Canon 600EX-RT and ST-E3-RT – Breakthrough or Too Little Too Late for Too Much?

March 9th, 2012

As a Canon shooter, I was glad to see all the cool specs on the new Canon 600EX-RT and companion ST-E3-RT that Canon announced at the beginning of this month. Back before I met Scott Hargis in about 2006 I purchased the old ST-E2 (predecessor to the ST-E3) with a 580EX. They were pricey and the combination didn’t work so many times because the ST-E2 couldn’t talk to the 580EX I lost count. So I still have a bit of a bad attitude about Canon flash gear. I have to say, my attitude didn’t get any better recently when I look up what the price is combo on Amazon. It will cost you effectively $1100 to have one off-camera 600EX and $1730 for two (2-600EX’s plus a on-camera ST-E3).

I haven’t tried these new versions, so I admit, I know nothing about how well they work. Syl Arena has a post about his hands-on experience with the combination and is positive about them. My question is why did it take Canon so long (about 5 or 6 years) to understand that the last version of this combination was a bad idea, wasn’t reliable and needed to be redesigned to use radio frequency communication? In 2008 when I first saw Scott’s presentation on triggering any  flash with any camera for $33  I quit using my Canon ST-E2 and haven’t used it since.

I would advise caution and skepticism before running out and buying into this flash solution because:

  1. Canon has a very bad history of creating flash products.
  2. There are a variety of other well tested and well understood approaches to get you to the same place as this gear does at far less cost. The most economical is probably the combination of radio triggers and optical slave flash triggering method that Scott Hargis teaches in his eBook and Video series.
  3. Canon said the last version of these things were wonderful while they were actually total garbage!

Sorry to be so cranky, it just takes me a long time to get over being ripped off by a major multi-national camera manufacturer!

16 Responses to “Canon 600EX-RT and ST-E3-RT – Breakthrough or Too Little Too Late for Too Much?”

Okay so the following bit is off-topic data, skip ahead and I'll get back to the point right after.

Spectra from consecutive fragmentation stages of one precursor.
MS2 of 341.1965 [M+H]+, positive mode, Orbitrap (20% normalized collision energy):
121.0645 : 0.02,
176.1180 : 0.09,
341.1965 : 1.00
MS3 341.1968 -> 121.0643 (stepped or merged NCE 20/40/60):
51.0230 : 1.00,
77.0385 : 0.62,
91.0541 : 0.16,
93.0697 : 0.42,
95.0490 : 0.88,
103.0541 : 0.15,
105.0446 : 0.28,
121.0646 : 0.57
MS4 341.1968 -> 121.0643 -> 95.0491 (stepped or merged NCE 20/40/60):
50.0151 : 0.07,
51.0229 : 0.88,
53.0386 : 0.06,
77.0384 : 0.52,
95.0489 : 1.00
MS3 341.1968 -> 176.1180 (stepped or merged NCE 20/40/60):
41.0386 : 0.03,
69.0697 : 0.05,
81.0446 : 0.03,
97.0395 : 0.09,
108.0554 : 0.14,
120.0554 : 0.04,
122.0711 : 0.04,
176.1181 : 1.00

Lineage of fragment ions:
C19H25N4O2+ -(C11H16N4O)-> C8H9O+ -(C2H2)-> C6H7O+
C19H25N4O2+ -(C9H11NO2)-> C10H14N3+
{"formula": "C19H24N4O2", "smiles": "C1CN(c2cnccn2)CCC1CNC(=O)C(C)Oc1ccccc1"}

• Not that your bitter….

  • While i think the Canon infrared system has been a joke, i think the Canon 580 ExII is an very well built and functional flash that i would happily use off camera with high quality radio triggers. However, there are less expensive options that will work nearly as well, although I think this may be the most durable around.

  • I love my Yongnuo stuff. The hell with Canon flashes.

  • I am going to wait quite a while and see how others find their reliability, and usability, for PFRE use. I have 5 580EXII’s with the Pocketwizard Flex TT5′s, and the AC3 Zone Controller. It’s a total love-hate relationship for me with this combo. When you are close in, it works most of the time, but it is not nearly as reliable as it should be. One option is to spend almost $100 per flash to get them taken apart, and shielded internally, to fix the RF leaking issues that affect my triggers. And then hope that works. It’s already a very expensive system, and it does not work fully as advertised. Who’s at fault here? Probably both companies to some degree. I get a lot of misfires, but I live with it, because it still saves me a lot of time not having to leave the camera, and adjust lights individually wherever they are located. So, because of my large investment with my current system, I will wait and see how others review the system, and then decide. Fifteen channels would be really sweet. That would be a HUGE draw for me. That, and RELIABILITY!!! No misfires, and NO dropped communication between units!!! We’ll see. It ticks me off, because the 580EXII’s are otherwise pretty well-built, with a lot of features. OK, I’m done my rant too.

  • Whoa. that is allot of $$$$$$

    I love my Nissin flash. It works wonders.

  • So, how about the nikon speedlights?

  • I think the real benefit here is the ETTL and radio built into these units. If you started from scratch and built a flash system around this concept in the long run the only real added cost in the equation is the ST-E3-RT. This scenario works only if you compare it to using Canon 580EX IIs and Pocket Wizards. I whole heartily agree that there are much more cost effect solutions out there especially for real estate / architectural photography. I use Canon 580EXIIs, 430EX’s and YongNuo R602 triggers for a very reliable (but manually adjusted) solution to my lighting needs. I think this new Canon flash and control system will be welcomed by photojournalists and wedding photographers using multiple lighting “on the run”.